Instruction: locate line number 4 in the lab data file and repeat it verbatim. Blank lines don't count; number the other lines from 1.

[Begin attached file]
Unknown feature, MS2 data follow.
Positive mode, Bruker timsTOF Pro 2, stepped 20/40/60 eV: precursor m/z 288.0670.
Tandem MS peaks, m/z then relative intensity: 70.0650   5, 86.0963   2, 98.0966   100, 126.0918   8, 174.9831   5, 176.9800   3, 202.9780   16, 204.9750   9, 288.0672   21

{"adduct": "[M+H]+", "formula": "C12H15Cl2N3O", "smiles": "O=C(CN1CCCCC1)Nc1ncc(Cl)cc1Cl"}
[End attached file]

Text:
{"adduct": "[M+H]+", "formula": "C12H15Cl2N3O", "smiles": "O=C(CN1CCCCC1)Nc1ncc(Cl)cc1Cl"}